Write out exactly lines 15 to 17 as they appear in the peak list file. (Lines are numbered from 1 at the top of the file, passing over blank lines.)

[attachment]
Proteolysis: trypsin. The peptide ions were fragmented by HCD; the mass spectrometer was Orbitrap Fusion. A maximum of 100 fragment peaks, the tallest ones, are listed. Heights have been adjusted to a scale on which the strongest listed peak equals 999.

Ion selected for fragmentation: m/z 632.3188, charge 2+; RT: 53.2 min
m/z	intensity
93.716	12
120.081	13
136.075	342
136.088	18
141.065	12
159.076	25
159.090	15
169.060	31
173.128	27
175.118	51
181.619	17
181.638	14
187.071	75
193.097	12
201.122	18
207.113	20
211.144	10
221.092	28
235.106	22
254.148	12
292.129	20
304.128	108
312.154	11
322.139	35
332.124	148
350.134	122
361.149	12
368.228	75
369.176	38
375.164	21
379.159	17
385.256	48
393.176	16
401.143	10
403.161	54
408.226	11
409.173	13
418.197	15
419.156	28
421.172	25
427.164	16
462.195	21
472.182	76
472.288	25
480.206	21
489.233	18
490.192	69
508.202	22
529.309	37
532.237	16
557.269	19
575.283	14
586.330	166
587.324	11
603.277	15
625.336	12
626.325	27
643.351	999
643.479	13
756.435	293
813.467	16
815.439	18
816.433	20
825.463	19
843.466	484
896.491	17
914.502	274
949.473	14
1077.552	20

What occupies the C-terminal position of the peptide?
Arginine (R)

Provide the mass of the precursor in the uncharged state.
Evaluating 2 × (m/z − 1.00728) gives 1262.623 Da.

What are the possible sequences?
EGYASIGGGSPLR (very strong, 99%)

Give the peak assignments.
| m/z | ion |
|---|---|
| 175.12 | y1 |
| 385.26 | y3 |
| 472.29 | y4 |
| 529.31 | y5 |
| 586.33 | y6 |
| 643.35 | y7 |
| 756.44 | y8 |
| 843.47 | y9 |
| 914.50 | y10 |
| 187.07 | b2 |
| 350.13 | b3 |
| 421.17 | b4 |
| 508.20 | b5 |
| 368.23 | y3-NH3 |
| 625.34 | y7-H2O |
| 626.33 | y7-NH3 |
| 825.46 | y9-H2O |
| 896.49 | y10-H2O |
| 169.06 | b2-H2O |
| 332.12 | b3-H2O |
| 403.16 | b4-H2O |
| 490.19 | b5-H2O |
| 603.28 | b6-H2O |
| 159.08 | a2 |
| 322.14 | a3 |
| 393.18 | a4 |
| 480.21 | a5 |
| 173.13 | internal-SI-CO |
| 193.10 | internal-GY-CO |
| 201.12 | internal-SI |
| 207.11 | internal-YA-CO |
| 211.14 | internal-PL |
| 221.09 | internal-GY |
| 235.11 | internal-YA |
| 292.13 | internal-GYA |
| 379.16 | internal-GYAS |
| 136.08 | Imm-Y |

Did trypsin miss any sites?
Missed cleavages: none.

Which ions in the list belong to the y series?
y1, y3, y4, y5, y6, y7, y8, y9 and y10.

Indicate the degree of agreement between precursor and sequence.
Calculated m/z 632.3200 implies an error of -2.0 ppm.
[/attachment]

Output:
181.638	14
187.071	75
193.097	12